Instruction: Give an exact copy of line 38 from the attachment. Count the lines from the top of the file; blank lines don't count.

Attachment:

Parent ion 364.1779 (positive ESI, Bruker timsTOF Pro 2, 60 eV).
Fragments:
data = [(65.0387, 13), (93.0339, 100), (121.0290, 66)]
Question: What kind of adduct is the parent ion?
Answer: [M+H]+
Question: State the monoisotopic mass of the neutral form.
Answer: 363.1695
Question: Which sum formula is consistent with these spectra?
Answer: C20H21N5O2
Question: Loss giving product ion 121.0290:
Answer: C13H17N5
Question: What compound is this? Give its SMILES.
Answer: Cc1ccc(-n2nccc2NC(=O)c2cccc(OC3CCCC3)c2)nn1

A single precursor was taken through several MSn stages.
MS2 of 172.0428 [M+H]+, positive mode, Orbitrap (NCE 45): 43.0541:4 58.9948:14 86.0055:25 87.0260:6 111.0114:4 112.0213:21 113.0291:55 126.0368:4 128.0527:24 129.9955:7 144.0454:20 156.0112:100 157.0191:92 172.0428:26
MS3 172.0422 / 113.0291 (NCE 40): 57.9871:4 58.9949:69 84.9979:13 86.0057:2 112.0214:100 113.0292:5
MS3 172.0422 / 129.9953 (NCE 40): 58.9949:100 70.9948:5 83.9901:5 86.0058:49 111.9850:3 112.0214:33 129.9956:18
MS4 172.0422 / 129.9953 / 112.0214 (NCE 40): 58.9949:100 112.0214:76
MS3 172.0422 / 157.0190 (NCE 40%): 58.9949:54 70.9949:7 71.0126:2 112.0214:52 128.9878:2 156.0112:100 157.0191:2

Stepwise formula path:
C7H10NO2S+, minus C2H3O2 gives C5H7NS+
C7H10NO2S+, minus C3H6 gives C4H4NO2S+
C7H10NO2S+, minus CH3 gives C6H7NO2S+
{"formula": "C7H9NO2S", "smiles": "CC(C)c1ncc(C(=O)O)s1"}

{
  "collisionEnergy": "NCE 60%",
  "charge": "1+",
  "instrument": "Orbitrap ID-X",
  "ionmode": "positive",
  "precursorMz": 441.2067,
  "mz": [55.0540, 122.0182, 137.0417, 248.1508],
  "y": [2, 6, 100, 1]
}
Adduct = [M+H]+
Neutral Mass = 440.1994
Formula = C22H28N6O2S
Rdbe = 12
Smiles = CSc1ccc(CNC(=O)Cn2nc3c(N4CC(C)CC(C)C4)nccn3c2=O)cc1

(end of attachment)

Smiles = CSc1ccc(CNC(=O)Cn2nc3c(N4CC(C)CC(C)C4)nccn3c2=O)cc1